It may have been politically incorrect to publish the thoughts on the sixth anniversary of 9-11, but what Colin Powell had to say to GQ magazine needs to be heard.
Terrorism, said Powell, is not a mortal threat to America.
”What is the greatest threat facing us now?” Powell asked. “People will say it’s terrorism. But are there any terrorists in the world who can change the American way of life or our political system? No. Can they knock down a building? Yes. Can they kill somebody? Yes. But can they change us? No. Only we can change ourselves. So what is the great threat we are facing?”
History and common sense teach that Powell speaks truth.
Since 9/11, 100,000 Americans have been murdered as many as we lost in Vietnam, Korea and Iraq combined. Yet, not one of these murders was the work of an Islamic terrorist, and all of them, terrible as they are, did not imperil the survival of our republic.
Terrorists can blow up our buildings, assassinate our leaders, and bomb our malls and stadiums. They cannot destroy us. Assume the worst. Terrorists smuggle an atom bomb into New York harbor or into Washington, D.C., and detonate it.
Horrible and horrifying as that would be perhaps 100,000 dead and wounded it would not mean the end of the United States. It would more likely mean the end of Iran, or whatever nation at which the United States chose to direct its rage and retribution.
Consider. Between 1942 and 1945, Germany and Japan, nations not one-tenth the size of the United States, saw their cities firebombed, and their soldiers and civilians slaughtered in the millions. Japan lost an empire. Germany lost a third of its territory. Both were put under military occupation. Yet, 15 years later, Germany and Japan were the second and third most prosperous nations on Earth, the dynamos of their respective continents, Europe and Asia.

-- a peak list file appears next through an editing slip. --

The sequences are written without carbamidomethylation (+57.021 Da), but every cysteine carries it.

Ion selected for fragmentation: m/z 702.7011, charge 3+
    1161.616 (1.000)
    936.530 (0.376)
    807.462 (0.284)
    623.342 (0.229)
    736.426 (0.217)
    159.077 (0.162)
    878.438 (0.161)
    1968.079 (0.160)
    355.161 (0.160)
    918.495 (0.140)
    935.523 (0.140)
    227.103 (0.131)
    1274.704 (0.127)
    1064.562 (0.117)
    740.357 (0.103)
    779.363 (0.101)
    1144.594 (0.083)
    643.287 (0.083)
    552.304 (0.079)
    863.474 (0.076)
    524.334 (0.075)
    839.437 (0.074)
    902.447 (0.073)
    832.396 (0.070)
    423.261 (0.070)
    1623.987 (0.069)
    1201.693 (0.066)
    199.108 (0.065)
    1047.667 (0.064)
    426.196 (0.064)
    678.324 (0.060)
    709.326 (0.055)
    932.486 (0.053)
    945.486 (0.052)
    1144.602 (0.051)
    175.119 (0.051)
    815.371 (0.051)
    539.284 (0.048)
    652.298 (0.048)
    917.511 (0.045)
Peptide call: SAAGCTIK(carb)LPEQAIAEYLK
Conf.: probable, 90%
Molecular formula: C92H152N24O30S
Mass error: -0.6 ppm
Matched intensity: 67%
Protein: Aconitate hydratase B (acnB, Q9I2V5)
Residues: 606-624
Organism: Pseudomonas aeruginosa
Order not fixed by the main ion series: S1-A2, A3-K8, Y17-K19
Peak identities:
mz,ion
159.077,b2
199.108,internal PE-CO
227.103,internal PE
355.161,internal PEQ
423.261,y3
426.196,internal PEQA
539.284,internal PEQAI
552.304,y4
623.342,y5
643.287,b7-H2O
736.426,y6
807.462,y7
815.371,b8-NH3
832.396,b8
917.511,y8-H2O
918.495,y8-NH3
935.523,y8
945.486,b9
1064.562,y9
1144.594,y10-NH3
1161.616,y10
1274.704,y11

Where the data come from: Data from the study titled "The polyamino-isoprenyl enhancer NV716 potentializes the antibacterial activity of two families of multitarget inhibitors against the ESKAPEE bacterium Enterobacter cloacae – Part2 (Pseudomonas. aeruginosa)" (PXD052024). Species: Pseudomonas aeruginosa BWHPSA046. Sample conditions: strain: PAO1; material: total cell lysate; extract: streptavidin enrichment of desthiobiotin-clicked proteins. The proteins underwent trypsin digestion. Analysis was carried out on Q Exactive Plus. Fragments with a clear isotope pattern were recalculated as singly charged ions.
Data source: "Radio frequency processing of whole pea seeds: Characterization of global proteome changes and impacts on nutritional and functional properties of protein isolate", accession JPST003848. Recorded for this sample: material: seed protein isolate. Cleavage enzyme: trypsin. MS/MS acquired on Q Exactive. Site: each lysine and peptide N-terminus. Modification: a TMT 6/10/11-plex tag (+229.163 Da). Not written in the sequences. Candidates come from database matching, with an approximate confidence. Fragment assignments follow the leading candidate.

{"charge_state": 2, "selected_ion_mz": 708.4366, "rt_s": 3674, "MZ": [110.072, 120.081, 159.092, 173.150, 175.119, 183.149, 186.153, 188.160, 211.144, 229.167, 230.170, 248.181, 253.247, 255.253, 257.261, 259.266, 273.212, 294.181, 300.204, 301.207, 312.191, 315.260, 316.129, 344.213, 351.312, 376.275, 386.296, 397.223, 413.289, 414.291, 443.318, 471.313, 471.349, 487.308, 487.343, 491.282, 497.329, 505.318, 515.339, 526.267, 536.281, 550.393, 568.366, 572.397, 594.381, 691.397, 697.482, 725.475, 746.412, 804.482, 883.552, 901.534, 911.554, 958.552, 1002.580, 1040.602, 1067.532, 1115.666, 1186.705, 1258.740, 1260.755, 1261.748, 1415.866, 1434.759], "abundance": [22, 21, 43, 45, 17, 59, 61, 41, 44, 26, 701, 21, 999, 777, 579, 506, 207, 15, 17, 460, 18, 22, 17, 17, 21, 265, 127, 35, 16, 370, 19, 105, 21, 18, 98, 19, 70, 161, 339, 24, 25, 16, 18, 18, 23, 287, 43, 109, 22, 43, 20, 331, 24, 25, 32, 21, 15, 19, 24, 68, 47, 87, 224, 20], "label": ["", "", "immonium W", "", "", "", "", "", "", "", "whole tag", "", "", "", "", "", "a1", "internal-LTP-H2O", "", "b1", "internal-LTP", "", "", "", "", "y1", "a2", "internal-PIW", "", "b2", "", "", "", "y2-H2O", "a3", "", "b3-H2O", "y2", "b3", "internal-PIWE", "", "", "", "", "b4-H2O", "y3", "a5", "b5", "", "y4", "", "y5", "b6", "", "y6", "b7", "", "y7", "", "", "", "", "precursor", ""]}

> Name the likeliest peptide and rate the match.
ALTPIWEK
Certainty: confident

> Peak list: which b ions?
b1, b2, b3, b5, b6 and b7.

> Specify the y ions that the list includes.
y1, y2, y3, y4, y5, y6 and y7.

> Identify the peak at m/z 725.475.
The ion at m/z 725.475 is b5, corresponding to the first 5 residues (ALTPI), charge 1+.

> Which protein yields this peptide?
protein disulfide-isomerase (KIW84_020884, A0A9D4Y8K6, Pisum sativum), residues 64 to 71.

Powell’s point is not that terrorism is not a threat. It is that the terror threat must be seen in perspective, that we ought not frighten ourselves to death with our own propaganda, that we cannot allow fear of terror to monopolize our every waking hour or cause us to give up our freedom.
For all the blather of a restored caliphate, the “Islamofascists,” as the neocons call them, cannot create or run a modern state, or pose a mortal threat to America. The GNP of the entire Arab world is not equal to Spain’s. Oil aside, its exports are equal to Finland’s.
Afghanistan and Sudan, under Islamist regimes, were basket cases. Despite the comparisons with Nazi Germany, Iran is unable to build modern fighters or warships and has an economy one-twentieth that of the United States, at best. While we lack the troops to invade Iran, three times the size of Iraq, the U.S. Air Force and Navy could, in weeks, smash Iran’s capacity to make war, blockade it and reduce its population to destitution. Should Iran develop a nuclear weapon and use it on us or on Israel, it would invite annihilation.
As a threat, Iran is not remotely in the same league with the Soviet Union of Stalin, Khrushchev and Brezhnev, or Mao’s China, or Nazi Germany, or Imperial Japan, or even Mussolini’s Italy.
And why would Tehran, which has not launched a war since the revolution in 1979, start a war with an America with 10,000 nuclear weapons? If the Iranians are so suicidal, why have they not committed suicide in 30 years by attacking us or Israel?
What makes war with Iran folly is that an all-out war could lead to a break-up of that country, with Persians, Azeris, Kurds, Arabs and Baluchis going their separate ways, creating fertile enclaves for al-Qaeda recruitment and training.
In our time, Pakistan, Ethiopia and Czechoslovakia have split apart. The Soviet Union and Yugoslavia have broken up into two dozen nations. Terrorism had nothing to do with it. Tribalism had everything to do with it.
Race, ethnicity and religion are the fault lines along which nations like Iraq are coming apart. If America ends, it will not be the work of an Osama bin Laden.